Afghanistan Through Time: Tribes, Trials, and Tribulations


July 17, 2012 20:14 EDT

An overview of the situation in Afghanistan and its neighboring tribal regions.


Afghanistan is a predominantly Pashtun and Tajik central Asian country that has hosted many critical geopolitical sagas. The country has been historically plagued with scarce resources, tribal rule, landlocked borders, and a significant lack of infrastructure as a result of its location and impoverished fiscal situation.

Its economy is currently ill suited for the globalized marketplace and is also dominated by illegal opium trade and black market money.

Throughout its history, Afghanistan country has endured the rule of corrupt monarchs, the rise of the Taliban, and the tumultuous periods of dominance by the militaries of foreign nations.

All three recent attempts to pacify the country: by British in the late 1800s, the Soviet Union during the Cold War, and the United States in recent times, have been unsuccessful and exhausted the economic and military capital of each respective country. In the pattern of past foreign armies, the Russians and British have paid the consequences of failed regional intervention, and the US is not in an enviable position with its current involvement in Afghanistan. Given such a history, Afghanistan has been dubbed "the graveyard of empires”.

Primary factors that have added to the country’s instability include the same factors that have made it a battleground throughout modern history and more recently in the counter terrorism arena. These include the country’s tribal heritage, the opium trade, the strong influence of the Taliban, the unforgiving terrain, the influx ofterroristcells, and the country’s proximity to a meddling Pakistan.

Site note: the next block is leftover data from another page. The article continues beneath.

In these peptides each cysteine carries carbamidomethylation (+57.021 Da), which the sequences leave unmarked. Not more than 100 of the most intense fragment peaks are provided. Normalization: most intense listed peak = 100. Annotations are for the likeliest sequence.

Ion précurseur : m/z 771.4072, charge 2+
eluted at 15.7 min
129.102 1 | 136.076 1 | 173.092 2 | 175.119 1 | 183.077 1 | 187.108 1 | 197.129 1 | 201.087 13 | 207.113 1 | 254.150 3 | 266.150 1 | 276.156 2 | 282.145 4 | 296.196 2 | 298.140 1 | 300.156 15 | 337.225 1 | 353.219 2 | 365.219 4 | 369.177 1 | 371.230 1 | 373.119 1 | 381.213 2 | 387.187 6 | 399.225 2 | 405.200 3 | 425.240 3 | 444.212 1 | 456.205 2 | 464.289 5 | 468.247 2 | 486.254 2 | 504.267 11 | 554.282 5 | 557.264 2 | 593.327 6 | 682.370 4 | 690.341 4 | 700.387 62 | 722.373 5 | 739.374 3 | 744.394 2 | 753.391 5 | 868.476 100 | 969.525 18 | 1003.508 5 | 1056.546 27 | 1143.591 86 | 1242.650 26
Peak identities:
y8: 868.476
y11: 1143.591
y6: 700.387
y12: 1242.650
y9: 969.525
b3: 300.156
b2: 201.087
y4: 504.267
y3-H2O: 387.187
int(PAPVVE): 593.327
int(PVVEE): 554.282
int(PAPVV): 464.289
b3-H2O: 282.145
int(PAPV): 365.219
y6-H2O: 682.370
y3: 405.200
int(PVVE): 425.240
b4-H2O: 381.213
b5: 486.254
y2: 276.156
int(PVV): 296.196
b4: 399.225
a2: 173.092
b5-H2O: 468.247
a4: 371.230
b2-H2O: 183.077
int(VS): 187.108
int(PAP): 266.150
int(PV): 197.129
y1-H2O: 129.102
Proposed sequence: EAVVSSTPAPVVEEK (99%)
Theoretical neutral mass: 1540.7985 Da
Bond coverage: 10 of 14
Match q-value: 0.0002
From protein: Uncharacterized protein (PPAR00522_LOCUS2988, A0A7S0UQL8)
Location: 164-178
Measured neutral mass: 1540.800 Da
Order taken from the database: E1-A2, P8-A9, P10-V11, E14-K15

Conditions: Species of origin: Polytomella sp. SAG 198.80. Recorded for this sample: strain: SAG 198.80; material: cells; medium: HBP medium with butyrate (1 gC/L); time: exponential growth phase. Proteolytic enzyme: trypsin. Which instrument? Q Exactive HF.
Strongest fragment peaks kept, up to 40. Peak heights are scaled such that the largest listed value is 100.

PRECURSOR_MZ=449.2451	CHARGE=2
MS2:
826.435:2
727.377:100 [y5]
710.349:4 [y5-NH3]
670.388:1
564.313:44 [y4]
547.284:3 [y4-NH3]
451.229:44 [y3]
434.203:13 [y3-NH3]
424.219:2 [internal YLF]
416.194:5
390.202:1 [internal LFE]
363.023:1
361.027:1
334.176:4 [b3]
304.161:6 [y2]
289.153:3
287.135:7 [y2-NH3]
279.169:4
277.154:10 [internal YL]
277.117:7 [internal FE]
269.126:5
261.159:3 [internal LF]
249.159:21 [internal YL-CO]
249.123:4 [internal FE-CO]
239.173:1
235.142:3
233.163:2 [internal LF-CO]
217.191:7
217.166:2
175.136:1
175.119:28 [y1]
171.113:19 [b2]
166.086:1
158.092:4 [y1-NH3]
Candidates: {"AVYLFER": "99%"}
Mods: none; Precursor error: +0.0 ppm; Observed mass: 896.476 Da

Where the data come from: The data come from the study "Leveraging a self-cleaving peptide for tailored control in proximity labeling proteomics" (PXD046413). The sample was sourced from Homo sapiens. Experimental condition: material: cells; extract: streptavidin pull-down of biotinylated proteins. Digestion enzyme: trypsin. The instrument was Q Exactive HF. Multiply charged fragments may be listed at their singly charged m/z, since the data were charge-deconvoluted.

Even after more than a decade of conflictand the nation-building process by a US-led NATO coalition, Afghanistan and its government remain corrupt, fragmented, violent, and filled with insurgents. As the US begins a slow drawdown, Waziristan, a tribal region of Pakistan, continues to be a source of Haqqani, Taliban, and other insurgent activity funneling into Afghanistan.

Why is Afghanistan and its surroundings relevant?

In light of Afghanistan’s tumultuous present, its tribal society, and the country's porous borders, it remains to be seen whether recent political and security gains will advance or even hold steady as NATO troops withdraw from the country.

Pakistan remains a crucial key to stability in the region, particularly since the Taliban’s activity seems to be rising despite military efforts to the contrary. However, the unstable nature of Pakistan’s government and intelligence agencies have hindered the progress on the counter-insurgency front and have deepened the divide between the US outlook and the confidence of Afghanis.

In light of the declining fiscal situation in Afghanistan, a debate wages over whether salvaging Afghanistan is worth it. On the one hand, many tout the importance of preventing a failed state that could further incubate extremism, human rights abuses, and regional instability. Perhaps the starkest danger is the potential that a chaotic Afghanistan may facilitate proliferation of Pakistani nuclear weapons to unseemly groups. On the other hand, realist thinkers see no geostrategic value threat in such a weakened state, and thus no significant cost in leaving it be. In the end, there is also American prestige and the all-important perception of US power that may wane with an unsuccessful withdrawal.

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